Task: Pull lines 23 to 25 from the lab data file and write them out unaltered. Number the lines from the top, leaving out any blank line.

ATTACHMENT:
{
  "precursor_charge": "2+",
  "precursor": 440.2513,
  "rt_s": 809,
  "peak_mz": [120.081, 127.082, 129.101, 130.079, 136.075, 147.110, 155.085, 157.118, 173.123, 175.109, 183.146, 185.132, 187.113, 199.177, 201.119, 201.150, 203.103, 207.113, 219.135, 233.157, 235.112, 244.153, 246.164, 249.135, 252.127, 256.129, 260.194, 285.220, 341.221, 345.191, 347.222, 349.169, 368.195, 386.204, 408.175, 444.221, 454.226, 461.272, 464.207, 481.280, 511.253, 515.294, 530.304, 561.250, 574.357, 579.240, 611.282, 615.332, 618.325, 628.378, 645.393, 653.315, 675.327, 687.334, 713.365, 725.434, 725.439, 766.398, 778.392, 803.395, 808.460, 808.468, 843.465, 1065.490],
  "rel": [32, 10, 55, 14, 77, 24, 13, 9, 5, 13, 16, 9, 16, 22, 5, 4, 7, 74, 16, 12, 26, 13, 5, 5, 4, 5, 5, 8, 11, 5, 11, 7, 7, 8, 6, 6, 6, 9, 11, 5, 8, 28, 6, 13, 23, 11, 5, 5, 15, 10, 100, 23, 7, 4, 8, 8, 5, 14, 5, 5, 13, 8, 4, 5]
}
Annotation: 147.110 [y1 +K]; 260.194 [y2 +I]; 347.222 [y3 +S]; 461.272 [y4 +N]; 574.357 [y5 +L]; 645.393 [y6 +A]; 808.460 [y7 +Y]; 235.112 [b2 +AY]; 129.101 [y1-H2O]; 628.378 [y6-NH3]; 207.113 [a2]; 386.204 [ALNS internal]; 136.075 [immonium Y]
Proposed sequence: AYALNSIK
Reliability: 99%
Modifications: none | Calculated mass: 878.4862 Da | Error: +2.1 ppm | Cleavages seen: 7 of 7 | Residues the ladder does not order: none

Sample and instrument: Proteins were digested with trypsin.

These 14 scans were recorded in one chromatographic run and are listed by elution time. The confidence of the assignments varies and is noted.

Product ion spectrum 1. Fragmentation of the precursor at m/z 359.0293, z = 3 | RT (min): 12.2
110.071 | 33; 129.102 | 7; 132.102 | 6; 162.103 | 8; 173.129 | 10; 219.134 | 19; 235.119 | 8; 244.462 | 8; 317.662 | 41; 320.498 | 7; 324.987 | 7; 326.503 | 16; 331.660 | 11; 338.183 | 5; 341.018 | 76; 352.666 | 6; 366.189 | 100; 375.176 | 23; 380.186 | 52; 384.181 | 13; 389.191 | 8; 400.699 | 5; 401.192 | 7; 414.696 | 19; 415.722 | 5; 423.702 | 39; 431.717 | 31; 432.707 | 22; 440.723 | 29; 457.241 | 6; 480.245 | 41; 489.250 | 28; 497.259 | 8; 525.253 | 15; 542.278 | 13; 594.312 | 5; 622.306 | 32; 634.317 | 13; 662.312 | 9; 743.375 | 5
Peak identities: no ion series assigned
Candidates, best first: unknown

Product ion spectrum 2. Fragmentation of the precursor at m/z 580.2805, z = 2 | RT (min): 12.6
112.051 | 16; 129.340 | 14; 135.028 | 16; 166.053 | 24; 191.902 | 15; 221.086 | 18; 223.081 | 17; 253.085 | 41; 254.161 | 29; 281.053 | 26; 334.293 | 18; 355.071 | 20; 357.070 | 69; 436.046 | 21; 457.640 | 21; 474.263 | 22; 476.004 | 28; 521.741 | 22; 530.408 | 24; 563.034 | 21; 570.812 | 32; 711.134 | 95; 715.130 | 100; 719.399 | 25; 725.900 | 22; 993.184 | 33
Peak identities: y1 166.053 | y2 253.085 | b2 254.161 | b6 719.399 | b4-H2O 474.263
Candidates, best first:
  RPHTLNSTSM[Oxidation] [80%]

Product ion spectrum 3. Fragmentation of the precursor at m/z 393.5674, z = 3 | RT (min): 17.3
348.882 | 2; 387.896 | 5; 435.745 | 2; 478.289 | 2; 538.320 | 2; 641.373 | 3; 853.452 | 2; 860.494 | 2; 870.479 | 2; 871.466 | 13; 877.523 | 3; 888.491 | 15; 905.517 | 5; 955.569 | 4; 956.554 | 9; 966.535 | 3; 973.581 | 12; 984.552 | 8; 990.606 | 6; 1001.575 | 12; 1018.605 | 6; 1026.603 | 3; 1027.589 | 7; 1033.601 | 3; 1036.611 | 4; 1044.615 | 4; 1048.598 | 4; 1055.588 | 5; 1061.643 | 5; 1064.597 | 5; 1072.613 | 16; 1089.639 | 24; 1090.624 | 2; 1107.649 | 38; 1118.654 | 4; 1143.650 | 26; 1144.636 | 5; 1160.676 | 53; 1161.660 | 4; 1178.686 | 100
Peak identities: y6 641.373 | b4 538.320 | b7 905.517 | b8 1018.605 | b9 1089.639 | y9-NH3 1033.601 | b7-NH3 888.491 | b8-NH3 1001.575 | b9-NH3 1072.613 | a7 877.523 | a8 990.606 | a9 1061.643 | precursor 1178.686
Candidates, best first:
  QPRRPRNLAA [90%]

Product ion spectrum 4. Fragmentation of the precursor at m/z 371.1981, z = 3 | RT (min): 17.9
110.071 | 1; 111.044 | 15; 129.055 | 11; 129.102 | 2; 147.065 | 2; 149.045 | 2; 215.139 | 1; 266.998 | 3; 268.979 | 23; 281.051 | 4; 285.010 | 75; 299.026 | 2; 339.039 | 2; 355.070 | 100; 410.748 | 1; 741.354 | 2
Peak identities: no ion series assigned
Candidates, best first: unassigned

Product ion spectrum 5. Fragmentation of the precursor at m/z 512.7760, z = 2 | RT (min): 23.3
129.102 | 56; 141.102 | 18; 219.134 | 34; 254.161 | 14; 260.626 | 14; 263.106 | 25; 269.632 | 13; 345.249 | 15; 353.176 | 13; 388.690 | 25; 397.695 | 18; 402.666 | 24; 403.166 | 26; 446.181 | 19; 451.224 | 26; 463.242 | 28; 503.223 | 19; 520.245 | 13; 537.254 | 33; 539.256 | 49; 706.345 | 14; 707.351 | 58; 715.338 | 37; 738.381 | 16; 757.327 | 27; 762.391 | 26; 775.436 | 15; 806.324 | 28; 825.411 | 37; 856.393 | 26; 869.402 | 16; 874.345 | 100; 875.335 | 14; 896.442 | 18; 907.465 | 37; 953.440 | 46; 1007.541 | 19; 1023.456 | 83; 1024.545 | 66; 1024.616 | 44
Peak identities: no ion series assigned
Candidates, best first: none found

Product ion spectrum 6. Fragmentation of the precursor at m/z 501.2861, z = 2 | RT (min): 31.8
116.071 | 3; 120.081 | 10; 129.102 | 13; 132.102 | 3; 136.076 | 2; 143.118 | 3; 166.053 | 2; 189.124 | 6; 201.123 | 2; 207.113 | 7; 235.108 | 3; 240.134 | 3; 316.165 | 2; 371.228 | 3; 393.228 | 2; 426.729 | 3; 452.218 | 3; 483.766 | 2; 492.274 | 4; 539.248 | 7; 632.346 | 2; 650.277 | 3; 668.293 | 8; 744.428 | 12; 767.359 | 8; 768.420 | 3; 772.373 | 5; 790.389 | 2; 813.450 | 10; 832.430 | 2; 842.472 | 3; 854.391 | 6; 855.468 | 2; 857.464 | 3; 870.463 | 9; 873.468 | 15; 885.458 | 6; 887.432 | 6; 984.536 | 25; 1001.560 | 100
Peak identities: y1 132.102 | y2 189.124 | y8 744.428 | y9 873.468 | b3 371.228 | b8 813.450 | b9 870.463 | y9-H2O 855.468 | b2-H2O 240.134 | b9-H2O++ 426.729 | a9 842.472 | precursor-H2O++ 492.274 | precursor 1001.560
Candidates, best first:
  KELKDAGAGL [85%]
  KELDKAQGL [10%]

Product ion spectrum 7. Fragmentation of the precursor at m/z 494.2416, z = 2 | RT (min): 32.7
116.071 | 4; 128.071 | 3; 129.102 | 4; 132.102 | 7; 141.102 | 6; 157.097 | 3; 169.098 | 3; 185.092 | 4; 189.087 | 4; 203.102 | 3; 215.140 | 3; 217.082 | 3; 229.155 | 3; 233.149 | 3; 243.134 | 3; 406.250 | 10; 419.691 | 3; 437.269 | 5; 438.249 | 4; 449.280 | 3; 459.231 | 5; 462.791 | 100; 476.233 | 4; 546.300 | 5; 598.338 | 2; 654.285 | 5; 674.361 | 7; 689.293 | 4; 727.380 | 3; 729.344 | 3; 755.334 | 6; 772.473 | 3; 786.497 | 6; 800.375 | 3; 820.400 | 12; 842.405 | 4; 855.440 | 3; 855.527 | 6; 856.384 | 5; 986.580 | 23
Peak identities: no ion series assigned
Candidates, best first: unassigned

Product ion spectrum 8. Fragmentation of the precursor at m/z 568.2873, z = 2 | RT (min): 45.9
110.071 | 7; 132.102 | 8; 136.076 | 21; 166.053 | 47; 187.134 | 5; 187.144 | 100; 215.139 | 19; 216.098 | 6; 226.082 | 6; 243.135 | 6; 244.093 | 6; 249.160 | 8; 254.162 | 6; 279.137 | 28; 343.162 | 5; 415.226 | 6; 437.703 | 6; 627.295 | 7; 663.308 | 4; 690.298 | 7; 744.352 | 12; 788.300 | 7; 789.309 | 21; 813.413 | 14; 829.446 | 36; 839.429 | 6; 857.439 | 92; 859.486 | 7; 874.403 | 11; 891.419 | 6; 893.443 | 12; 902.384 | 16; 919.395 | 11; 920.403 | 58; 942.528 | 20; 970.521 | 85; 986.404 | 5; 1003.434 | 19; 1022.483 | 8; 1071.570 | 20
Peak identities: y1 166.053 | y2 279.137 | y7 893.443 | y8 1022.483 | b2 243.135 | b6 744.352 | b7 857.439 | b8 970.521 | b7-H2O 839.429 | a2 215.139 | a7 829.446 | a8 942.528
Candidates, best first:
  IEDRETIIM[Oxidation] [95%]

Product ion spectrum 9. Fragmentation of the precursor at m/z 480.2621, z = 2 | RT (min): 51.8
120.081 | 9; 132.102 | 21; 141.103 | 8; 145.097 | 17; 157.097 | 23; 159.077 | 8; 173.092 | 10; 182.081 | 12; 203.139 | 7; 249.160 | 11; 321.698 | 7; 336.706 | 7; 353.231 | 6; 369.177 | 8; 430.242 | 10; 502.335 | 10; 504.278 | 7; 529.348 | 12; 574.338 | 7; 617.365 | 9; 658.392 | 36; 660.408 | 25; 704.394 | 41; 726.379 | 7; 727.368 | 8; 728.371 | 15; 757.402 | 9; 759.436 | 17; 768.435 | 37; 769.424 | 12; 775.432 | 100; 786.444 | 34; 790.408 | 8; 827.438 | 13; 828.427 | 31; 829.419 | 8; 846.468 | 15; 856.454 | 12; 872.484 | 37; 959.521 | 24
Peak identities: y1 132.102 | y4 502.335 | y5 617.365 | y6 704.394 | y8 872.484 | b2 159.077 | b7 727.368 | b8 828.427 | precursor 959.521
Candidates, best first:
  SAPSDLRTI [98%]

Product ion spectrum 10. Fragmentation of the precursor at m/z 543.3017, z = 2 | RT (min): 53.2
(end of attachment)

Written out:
Product ion spectrum 3. Fragmentation of the precursor at m/z 393.5674, z = 3 | RT (min): 17.3
348.882 | 2; 387.896 | 5; 435.745 | 2; 478.289 | 2; 538.320 | 2; 641.373 | 3; 853.452 | 2; 860.494 | 2; 870.479 | 2; 871.466 | 13; 877.523 | 3; 888.491 | 15; 905.517 | 5; 955.569 | 4; 956.554 | 9; 966.535 | 3; 973.581 | 12; 984.552 | 8; 990.606 | 6; 1001.575 | 12; 1018.605 | 6; 1026.603 | 3; 1027.589 | 7; 1033.601 | 3; 1036.611 | 4; 1044.615 | 4; 1048.598 | 4; 1055.588 | 5; 1061.643 | 5; 1064.597 | 5; 1072.613 | 16; 1089.639 | 24; 1090.624 | 2; 1107.649 | 38; 1118.654 | 4; 1143.650 | 26; 1144.636 | 5; 1160.676 | 53; 1161.660 | 4; 1178.686 | 100
Peak identities: y6 641.373 | b4 538.320 | b7 905.517 | b8 1018.605 | b9 1089.639 | y9-NH3 1033.601 | b7-NH3 888.491 | b8-NH3 1001.575 | b9-NH3 1072.613 | a7 877.523 | a8 990.606 | a9 1061.643 | precursor 1178.686